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GREAT FRENCH MORALISTS: François de La Rochefoucauld — aristocrat of letters, author of aphorisms about morality

GREAT FRENCH MORALISTS: François de La Rochefoucauld — aristocrat of letters, author of aphorisms about morality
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Artwork: Olena Burdeina (FA_Photo) via Photoshop

 

François de La Rochefoucauld (1613–1680) was a famous French writer-moralist, author of the book «Maxims and Moral Reflections». The maxims taken from there are still very popular among readers, and some of us even memorize the aphorisms by heart in order to glitter with someone else’s wit on occasion.

If acquaintance with «Experiments» Montaigne — is a long trip around the world on the vast ocean, then immersion in «Maxims» La Rochefoucauld — is like a swim in a mountain stream: fleeting and invigorating.

La Rochefoucauld does not require special training for his understanding, he is looking for the reader openness of the soul and receptivity of the heart, and let his philosophy is uncomplicated, and the requirements of morality is as old as the world, he is interesting brevity and precision, humor and paradoxes, in his book is appropriate sublime style.

La Rochefoucauld — an aristocrat not only by birth, but also a true aristocrat of writing: he presents thoughts unusually refined and extremely sincere.

Our ability to perceive the refined and eternal depends on our impression from the acquaintance with the works of La Rochefoucauld, and therefore let’s go with an open heart, trying to match the image of an aristocratic reader.

 

As great minds have the faculty of saying a great deal in a few words, so lesser minds have a talent of talking much, and saying nothing

 

 François de La Rochefoucauld

 

A LITTLE BIOGRAPHY

 

Born François La Rochefoucauld on September 15, 1613 in Paris and belonged to a family with ancient aristocratic traditions. Until the death of his father in 1650, La Rochefoucauld carried the title of nobleman — Prince de Marsillac. His childhood and youth were spent in the castle of Verteuil, the main family residence, but because of his father’s frivolous attitude to education, François had to study independently, and all the knowledge he gained through self-education.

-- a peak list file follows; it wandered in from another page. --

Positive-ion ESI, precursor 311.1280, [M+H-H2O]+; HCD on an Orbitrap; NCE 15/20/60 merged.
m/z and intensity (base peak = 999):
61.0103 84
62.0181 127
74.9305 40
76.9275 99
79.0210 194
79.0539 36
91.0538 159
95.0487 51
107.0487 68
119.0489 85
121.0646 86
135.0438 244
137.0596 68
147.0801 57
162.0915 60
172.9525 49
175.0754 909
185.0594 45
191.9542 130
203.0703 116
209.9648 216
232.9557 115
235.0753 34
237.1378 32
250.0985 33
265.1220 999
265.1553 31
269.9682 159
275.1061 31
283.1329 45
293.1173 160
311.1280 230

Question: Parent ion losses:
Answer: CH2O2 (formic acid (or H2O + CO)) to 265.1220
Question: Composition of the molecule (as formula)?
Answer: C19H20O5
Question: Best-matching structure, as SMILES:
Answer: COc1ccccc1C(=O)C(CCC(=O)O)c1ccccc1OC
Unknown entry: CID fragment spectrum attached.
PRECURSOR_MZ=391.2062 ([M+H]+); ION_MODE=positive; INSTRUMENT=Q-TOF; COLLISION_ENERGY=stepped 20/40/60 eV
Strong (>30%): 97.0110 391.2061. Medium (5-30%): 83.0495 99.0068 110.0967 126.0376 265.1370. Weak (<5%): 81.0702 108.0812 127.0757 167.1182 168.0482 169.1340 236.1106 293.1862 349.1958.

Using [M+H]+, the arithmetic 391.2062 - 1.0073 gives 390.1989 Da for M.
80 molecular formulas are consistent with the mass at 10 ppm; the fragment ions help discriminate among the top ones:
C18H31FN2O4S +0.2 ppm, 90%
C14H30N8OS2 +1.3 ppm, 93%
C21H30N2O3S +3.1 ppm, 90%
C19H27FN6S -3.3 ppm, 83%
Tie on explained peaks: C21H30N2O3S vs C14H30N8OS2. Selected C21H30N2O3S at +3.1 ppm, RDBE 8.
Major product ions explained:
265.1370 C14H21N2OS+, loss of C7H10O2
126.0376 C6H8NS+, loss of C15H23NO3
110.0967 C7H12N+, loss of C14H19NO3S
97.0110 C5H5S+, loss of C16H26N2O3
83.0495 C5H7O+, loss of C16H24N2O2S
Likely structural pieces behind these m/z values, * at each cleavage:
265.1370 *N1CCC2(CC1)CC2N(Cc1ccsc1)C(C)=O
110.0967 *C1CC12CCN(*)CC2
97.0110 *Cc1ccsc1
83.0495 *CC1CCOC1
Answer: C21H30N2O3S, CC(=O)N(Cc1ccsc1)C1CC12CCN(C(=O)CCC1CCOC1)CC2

At the age of 17 La Rochefoucauld appears at the court of the king and even takes part in the Thirty Years’ War. Leads an active political life, is in opposition to Cardinal Richelieu and therefore enjoys the patronage of Queen Anne of Austria. For some time serves as governor of one of the provinces of France.

Participates in the civil conflict of the Fronde movement as an oppositionist and in battle with the royal troops near Paris in 1652 receives a dangerous wound, after which almost lost sight. Despite the defeat of the Fronde, La Rochefoucauld amnestied and sent for some time in exile, but by the end of 1650-ies the writer receives full forgiveness of King Louis XIV and returns to Paris to write «Memoirs» — a book about the historical events of which he was a participant.

Bold life position and political activity did not interfere with the turbulent personal life of the writer. Early married and being the father of eight children, La Rochefoucauld, as a man of passion, had a trail of love affairs, and after another affair with the Duchess de Longueville he even had a son born out of wedlock. As for the appearance and character of our hero, then better than he himself about it will not tell anyone.

 

GREAT FRENCH MORALISTS: François de La Rochefoucauld — aristocrat of letters, author of aphorisms about morality
Theodore Chasseriot. François VI, Duc de La Rochefoucauld, 1836 / wikipedia.org

 

LITERARY SELF-PORTRAIT OF THE DUKE OF LA ROCHEFOUCAULD, BY HIMSELF (1659)